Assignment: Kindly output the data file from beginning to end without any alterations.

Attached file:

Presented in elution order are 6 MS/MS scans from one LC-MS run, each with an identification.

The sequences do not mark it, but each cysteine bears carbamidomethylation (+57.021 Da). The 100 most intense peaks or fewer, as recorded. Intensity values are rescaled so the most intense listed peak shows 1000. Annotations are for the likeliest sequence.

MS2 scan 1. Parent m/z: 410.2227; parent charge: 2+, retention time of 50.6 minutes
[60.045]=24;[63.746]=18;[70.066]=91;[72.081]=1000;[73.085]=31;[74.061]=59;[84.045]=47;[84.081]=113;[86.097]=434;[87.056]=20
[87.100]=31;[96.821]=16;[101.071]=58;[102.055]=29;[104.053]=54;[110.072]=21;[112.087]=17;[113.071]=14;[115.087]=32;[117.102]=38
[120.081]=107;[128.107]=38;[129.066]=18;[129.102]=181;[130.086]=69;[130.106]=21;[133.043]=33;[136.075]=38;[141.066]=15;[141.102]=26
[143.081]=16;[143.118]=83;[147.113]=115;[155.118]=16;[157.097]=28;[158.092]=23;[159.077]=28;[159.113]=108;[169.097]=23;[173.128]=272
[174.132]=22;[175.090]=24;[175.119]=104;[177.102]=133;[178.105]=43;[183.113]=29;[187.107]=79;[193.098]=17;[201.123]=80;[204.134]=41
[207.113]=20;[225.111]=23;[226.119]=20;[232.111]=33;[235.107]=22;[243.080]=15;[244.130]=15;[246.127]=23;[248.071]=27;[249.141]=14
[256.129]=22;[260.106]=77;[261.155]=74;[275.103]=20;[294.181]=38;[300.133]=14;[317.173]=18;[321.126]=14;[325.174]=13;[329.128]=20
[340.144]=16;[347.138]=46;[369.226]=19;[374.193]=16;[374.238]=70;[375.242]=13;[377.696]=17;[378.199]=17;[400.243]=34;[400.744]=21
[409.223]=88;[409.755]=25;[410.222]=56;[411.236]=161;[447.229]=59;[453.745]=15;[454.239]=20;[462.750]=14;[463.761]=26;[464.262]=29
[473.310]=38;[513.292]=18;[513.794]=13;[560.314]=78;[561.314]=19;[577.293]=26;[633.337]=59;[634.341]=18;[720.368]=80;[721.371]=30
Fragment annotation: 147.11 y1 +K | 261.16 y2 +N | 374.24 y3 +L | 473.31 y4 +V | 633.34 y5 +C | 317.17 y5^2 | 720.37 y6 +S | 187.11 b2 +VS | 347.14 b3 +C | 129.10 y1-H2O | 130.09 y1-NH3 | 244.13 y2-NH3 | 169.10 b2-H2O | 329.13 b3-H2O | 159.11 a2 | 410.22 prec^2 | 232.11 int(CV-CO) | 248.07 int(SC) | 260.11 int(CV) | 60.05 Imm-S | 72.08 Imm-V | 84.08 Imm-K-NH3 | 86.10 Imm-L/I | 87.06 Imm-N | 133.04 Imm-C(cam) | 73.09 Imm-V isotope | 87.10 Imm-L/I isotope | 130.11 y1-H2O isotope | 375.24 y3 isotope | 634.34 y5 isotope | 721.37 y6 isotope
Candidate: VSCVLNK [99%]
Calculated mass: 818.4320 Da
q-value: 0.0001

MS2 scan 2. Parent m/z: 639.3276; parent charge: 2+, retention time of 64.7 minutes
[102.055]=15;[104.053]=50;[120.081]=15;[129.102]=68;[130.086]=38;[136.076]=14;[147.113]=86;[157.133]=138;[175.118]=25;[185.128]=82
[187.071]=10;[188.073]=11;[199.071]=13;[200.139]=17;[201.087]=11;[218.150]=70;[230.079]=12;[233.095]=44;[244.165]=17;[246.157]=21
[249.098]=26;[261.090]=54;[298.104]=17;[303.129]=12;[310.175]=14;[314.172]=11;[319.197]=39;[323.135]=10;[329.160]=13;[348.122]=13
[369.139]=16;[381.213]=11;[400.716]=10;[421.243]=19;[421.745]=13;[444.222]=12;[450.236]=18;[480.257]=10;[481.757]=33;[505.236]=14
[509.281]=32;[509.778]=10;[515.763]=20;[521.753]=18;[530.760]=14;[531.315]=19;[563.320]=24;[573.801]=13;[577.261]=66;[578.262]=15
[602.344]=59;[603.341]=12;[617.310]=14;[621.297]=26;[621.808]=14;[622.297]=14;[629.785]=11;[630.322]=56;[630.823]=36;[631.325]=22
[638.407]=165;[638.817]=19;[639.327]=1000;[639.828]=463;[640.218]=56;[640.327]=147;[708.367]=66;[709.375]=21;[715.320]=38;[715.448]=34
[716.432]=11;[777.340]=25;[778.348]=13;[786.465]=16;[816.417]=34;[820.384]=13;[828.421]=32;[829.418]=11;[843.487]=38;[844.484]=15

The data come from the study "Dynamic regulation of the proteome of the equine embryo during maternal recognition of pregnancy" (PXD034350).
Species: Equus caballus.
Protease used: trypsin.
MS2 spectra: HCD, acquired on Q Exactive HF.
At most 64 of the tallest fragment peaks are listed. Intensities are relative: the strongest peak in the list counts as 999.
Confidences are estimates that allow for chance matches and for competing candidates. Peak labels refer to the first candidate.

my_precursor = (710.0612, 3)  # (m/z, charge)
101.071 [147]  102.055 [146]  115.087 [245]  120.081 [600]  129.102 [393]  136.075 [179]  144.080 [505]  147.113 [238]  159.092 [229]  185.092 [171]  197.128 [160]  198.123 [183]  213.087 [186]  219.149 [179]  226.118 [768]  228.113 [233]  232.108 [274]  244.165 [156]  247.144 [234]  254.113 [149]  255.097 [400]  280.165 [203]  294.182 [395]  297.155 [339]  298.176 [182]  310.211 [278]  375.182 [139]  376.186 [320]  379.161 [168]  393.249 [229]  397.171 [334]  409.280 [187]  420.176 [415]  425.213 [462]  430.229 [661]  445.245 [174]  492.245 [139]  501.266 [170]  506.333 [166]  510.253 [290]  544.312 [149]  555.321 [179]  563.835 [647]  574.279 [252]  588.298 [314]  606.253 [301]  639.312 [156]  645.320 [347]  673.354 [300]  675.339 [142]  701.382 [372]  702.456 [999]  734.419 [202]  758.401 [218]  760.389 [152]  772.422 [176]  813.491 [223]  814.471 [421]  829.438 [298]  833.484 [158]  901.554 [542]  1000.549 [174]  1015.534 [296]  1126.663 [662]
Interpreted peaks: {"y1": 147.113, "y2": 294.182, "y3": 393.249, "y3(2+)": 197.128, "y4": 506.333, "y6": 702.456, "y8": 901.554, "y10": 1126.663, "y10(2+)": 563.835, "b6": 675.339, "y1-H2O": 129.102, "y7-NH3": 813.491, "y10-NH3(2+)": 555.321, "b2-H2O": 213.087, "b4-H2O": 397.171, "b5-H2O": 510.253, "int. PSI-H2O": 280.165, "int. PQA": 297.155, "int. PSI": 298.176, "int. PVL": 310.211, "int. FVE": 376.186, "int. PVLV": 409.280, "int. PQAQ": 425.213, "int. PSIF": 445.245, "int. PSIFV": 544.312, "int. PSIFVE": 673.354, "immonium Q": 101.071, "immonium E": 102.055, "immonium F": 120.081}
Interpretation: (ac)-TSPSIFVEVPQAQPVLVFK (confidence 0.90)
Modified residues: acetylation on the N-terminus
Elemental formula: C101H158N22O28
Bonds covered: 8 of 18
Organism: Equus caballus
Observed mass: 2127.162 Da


Presented in elution order are 6 MS/MS scans from one LC-MS run, each with an identification.

The sequences do not mark it, but each cysteine bears carbamidomethylation (+57.021 Da). The 100 most intense peaks or fewer, as recorded. Intensity values are rescaled so the most intense listed peak shows 1000. Annotations are for the likeliest sequence.

MS2 scan 1. Parent m/z: 410.2227; parent charge: 2+, retention time of 50.6 minutes
[60.045]=24;[63.746]=18;[70.066]=91;[72.081]=1000;[73.085]=31;[74.061]=59;[84.045]=47;[84.081]=113;[86.097]=434;[87.056]=20
[87.100]=31;[96.821]=16;[101.071]=58;[102.055]=29;[104.053]=54;[110.072]=21;[112.087]=17;[113.071]=14;[115.087]=32;[117.102]=38
[120.081]=107;[128.107]=38;[129.066]=18;[129.102]=181;[130.086]=69;[130.106]=21;[133.043]=33;[136.075]=38;[141.066]=15;[141.102]=26
[143.081]=16;[143.118]=83;[147.113]=115;[155.118]=16;[157.097]=28;[158.092]=23;[159.077]=28;[159.113]=108;[169.097]=23;[173.128]=272
[174.132]=22;[175.090]=24;[175.119]=104;[177.102]=133;[178.105]=43;[183.113]=29;[187.107]=79;[193.098]=17;[201.123]=80;[204.134]=41
[207.113]=20;[225.111]=23;[226.119]=20;[232.111]=33;[235.107]=22;[243.080]=15;[244.130]=15;[246.127]=23;[248.071]=27;[249.141]=14
[256.129]=22;[260.106]=77;[261.155]=74;[275.103]=20;[294.181]=38;[300.133]=14;[317.173]=18;[321.126]=14;[325.174]=13;[329.128]=20
[340.144]=16;[347.138]=46;[369.226]=19;[374.193]=16;[374.238]=70;[375.242]=13;[377.696]=17;[378.199]=17;[400.243]=34;[400.744]=21
[409.223]=88;[409.755]=25;[410.222]=56;[411.236]=161;[447.229]=59;[453.745]=15;[454.239]=20;[462.750]=14;[463.761]=26;[464.262]=29
[473.310]=38;[513.292]=18;[513.794]=13;[560.314]=78;[561.314]=19;[577.293]=26;[633.337]=59;[634.341]=18;[720.368]=80;[721.371]=30
Fragment annotation: 147.11 y1 +K | 261.16 y2 +N | 374.24 y3 +L | 473.31 y4 +V | 633.34 y5 +C | 317.17 y5^2 | 720.37 y6 +S | 187.11 b2 +VS | 347.14 b3 +C | 129.10 y1-H2O | 130.09 y1-NH3 | 244.13 y2-NH3 | 169.10 b2-H2O | 329.13 b3-H2O | 159.11 a2 | 410.22 prec^2 | 232.11 int(CV-CO) | 248.07 int(SC) | 260.11 int(CV) | 60.05 Imm-S | 72.08 Imm-V | 84.08 Imm-K-NH3 | 86.10 Imm-L/I | 87.06 Imm-N | 133.04 Imm-C(cam) | 73.09 Imm-V isotope | 87.10 Imm-L/I isotope | 130.11 y1-H2O isotope | 375.24 y3 isotope | 634.34 y5 isotope | 721.37 y6 isotope
Candidate: VSCVLNK [99%]
Calculated mass: 818.4320 Da
q-value: 0.0001

MS2 scan 2. Parent m/z: 639.3276; parent charge: 2+, retention time of 64.7 minutes
[102.055]=15;[104.053]=50;[120.081]=15;[129.102]=68;[130.086]=38;[136.076]=14;[147.113]=86;[157.133]=138;[175.118]=25;[185.128]=82
[187.071]=10;[188.073]=11;[199.071]=13;[200.139]=17;[201.087]=11;[218.150]=70;[230.079]=12;[233.095]=44;[244.165]=17;[246.157]=21
[249.098]=26;[261.090]=54;[298.104]=17;[303.129]=12;[310.175]=14;[314.172]=11;[319.197]=39;[323.135]=10;[329.160]=13;[348.122]=13
[369.139]=16;[381.213]=11;[400.716]=10;[421.243]=19;[421.745]=13;[444.222]=12;[450.236]=18;[480.257]=10;[481.757]=33;[505.236]=14
[509.281]=32;[509.778]=10;[515.763]=20;[521.753]=18;[530.760]=14;[531.315]=19;[563.320]=24;[573.801]=13;[577.261]=66;[578.262]=15
[602.344]=59;[603.341]=12;[617.310]=14;[621.297]=26;[621.808]=14;[622.297]=14;[629.785]=11;[630.322]=56;[630.823]=36;[631.325]=22
[638.407]=165;[638.817]=19;[639.327]=1000;[639.828]=463;[640.218]=56;[640.327]=147;[708.367]=66;[709.375]=21;[715.320]=38;[715.448]=34
[716.432]=11;[777.340]=25;[778.348]=13;[786.465]=16;[816.417]=34;[820.384]=13;[828.421]=32;[829.418]=11;[843.487]=38;[844.484]=15

The data come from the study "Dynamic regulation of the proteome of the equine embryo during maternal recognition of pregnancy" (PXD034350).
Species: Equus caballus.
Protease used: trypsin.
MS2 spectra: HCD, acquired on Q Exactive HF.
At most 64 of the tallest fragment peaks are listed. Intensities are relative: the strongest peak in the list counts as 999.
Confidences are estimates that allow for chance matches and for competing candidates. Peak labels refer to the first candidate.

my_precursor = (710.0612, 3)  # (m/z, charge)
101.071 [147]  102.055 [146]  115.087 [245]  120.081 [600]  129.102 [393]  136.075 [179]  144.080 [505]  147.113 [238]  159.092 [229]  185.092 [171]  197.128 [160]  198.123 [183]  213.087 [186]  219.149 [179]  226.118 [768]  228.113 [233]  232.108 [274]  244.165 [156]  247.144 [234]  254.113 [149]  255.097 [400]  280.165 [203]  294.182 [395]  297.155 [339]  298.176 [182]  310.211 [278]  375.182 [139]  376.186 [320]  379.161 [168]  393.249 [229]  397.171 [334]  409.280 [187]  420.176 [415]  425.213 [462]  430.229 [661]  445.245 [174]  492.245 [139]  501.266 [170]  506.333 [166]  510.253 [290]  544.312 [149]  555.321 [179]  563.835 [647]  574.279 [252]  588.298 [314]  606.253 [301]  639.312 [156]  645.320 [347]  673.354 [300]  675.339 [142]  701.382 [372]  702.456 [999]  734.419 [202]  758.401 [218]  760.389 [152]  772.422 [176]  813.491 [223]  814.471 [421]  829.438 [298]  833.484 [158]  901.554 [542]  1000.549 [174]  1015.534 [296]  1126.663 [662]
Interpreted peaks: {"y1": 147.113, "y2": 294.182, "y3": 393.249, "y3(2+)": 197.128, "y4": 506.333, "y6": 702.456, "y8": 901.554, "y10": 1126.663, "y10(2+)": 563.835, "b6": 675.339, "y1-H2O": 129.102, "y7-NH3": 813.491, "y10-NH3(2+)": 555.321, "b2-H2O": 213.087, "b4-H2O": 397.171, "b5-H2O": 510.253, "int. PSI-H2O": 280.165, "int. PQA": 297.155, "int. PSI": 298.176, "int. PVL": 310.211, "int. FVE": 376.186, "int. PVLV": 409.280, "int. PQAQ": 425.213, "int. PSIF": 445.245, "int. PSIFV": 544.312, "int. PSIFVE": 673.354, "immonium Q": 101.071, "immonium E": 102.055, "immonium F": 120.081}
Interpretation: (ac)-TSPSIFVEVPQAQPVLVFK (confidence 0.90)
Modified residues: acetylation on the N-terminus
Elemental formula: C101H158N22O28
Bonds covered: 8 of 18
Organism: Equus caballus
Observed mass: 2127.162 Da